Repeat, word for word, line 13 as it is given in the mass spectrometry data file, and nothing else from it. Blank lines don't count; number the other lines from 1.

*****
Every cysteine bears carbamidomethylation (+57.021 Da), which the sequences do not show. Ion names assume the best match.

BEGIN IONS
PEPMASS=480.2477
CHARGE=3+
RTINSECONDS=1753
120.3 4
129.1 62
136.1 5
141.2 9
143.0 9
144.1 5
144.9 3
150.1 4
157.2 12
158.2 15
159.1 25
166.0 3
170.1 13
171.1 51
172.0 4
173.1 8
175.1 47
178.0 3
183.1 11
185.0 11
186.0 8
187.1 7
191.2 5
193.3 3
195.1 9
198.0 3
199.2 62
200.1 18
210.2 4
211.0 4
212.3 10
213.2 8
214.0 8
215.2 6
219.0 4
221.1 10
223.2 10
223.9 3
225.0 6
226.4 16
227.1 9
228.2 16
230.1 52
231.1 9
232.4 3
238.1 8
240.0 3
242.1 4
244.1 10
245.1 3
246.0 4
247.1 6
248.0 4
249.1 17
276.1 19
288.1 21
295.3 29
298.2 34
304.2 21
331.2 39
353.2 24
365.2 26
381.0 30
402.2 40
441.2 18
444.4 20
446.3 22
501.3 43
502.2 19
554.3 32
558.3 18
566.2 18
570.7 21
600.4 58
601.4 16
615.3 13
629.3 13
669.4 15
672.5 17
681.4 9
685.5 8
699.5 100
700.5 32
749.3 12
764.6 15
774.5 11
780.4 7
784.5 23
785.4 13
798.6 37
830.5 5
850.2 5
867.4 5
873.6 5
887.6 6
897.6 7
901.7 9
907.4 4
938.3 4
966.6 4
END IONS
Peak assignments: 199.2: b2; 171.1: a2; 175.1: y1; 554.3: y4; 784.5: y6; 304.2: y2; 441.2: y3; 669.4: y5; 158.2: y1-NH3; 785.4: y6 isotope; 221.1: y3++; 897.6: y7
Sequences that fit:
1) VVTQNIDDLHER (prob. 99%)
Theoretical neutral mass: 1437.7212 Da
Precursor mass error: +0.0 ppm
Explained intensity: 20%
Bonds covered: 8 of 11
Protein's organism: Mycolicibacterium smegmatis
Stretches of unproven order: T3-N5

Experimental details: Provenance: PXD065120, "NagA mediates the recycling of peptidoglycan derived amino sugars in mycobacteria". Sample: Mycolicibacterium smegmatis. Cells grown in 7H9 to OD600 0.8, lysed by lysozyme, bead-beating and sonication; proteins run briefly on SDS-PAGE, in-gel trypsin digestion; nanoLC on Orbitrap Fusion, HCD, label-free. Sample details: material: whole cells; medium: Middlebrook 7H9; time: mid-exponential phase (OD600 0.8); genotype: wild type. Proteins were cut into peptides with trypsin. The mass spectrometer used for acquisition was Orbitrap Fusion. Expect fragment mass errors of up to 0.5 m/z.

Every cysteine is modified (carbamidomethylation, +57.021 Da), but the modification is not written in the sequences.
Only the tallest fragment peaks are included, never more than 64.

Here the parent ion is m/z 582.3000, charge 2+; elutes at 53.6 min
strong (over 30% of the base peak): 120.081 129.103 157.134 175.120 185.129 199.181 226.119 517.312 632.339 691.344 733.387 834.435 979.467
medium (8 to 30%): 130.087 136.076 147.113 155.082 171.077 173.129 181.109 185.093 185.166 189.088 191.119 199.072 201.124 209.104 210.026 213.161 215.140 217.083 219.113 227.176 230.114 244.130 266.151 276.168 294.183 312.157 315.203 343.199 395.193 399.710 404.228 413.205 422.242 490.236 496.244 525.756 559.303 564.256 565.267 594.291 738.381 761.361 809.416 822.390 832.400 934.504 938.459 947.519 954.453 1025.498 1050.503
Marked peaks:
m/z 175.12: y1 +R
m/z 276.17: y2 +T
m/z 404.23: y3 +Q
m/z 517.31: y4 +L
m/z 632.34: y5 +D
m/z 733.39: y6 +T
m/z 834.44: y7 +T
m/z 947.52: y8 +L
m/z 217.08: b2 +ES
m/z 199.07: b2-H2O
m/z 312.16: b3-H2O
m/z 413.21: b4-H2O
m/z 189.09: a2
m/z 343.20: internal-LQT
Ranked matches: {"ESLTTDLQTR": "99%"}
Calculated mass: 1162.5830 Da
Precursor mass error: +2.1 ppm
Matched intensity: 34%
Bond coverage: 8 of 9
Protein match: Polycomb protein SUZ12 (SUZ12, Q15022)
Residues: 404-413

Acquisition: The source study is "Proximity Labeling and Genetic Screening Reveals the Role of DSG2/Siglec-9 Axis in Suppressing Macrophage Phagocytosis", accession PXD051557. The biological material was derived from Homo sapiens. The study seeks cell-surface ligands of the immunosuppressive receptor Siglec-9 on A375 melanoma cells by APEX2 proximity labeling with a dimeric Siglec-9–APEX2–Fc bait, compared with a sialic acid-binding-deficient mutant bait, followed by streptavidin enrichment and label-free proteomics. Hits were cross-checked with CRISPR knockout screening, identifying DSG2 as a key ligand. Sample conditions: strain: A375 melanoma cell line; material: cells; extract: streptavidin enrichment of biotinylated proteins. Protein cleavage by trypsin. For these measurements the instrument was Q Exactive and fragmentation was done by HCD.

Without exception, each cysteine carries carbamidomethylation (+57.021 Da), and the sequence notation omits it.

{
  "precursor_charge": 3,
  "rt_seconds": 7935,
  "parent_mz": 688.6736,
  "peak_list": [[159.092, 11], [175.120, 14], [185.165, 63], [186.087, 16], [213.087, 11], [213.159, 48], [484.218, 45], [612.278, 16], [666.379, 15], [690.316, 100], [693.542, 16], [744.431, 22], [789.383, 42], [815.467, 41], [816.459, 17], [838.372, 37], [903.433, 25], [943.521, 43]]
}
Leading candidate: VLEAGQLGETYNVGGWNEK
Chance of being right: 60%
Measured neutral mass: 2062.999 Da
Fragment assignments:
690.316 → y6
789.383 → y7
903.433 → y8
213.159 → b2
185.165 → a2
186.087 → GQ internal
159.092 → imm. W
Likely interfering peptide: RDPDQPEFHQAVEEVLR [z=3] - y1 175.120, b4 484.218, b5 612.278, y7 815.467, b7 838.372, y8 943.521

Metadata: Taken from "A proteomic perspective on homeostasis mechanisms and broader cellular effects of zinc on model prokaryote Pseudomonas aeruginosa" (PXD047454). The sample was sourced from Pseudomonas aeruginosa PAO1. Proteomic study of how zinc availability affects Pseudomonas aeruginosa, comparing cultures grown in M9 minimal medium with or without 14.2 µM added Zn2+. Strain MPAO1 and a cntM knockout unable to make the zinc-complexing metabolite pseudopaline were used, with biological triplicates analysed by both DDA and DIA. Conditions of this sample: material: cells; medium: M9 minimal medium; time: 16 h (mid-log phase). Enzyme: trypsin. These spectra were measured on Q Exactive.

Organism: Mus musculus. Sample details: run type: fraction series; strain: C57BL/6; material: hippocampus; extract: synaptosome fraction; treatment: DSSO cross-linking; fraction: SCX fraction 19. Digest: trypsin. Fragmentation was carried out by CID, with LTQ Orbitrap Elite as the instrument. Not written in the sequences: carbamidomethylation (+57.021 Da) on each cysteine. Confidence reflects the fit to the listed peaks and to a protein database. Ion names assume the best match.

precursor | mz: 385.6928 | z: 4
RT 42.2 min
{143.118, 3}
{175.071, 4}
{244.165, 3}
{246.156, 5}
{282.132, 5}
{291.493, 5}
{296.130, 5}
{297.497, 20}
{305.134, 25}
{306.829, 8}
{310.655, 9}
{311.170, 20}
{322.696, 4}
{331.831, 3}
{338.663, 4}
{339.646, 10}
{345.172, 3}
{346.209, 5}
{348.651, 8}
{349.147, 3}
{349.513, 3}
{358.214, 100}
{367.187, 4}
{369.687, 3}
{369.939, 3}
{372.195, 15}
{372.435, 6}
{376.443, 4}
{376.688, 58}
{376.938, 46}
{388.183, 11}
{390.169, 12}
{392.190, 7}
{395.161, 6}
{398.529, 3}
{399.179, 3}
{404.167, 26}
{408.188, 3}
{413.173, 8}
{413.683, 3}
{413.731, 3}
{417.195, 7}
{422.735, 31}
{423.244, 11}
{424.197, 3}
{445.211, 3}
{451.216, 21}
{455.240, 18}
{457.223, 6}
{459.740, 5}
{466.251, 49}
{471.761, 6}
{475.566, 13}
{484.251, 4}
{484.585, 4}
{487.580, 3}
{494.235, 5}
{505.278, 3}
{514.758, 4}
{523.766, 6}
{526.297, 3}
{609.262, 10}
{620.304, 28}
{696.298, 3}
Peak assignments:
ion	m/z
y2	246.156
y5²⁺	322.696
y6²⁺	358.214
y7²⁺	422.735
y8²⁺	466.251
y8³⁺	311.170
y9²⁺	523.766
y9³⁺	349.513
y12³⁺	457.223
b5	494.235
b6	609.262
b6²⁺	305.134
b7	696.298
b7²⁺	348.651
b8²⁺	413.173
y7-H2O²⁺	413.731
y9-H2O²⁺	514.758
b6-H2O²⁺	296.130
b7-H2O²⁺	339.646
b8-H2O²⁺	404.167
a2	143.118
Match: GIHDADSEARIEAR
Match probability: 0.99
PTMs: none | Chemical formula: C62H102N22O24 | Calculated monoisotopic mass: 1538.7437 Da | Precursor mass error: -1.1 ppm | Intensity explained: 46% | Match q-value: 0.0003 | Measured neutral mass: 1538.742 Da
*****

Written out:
150.1 4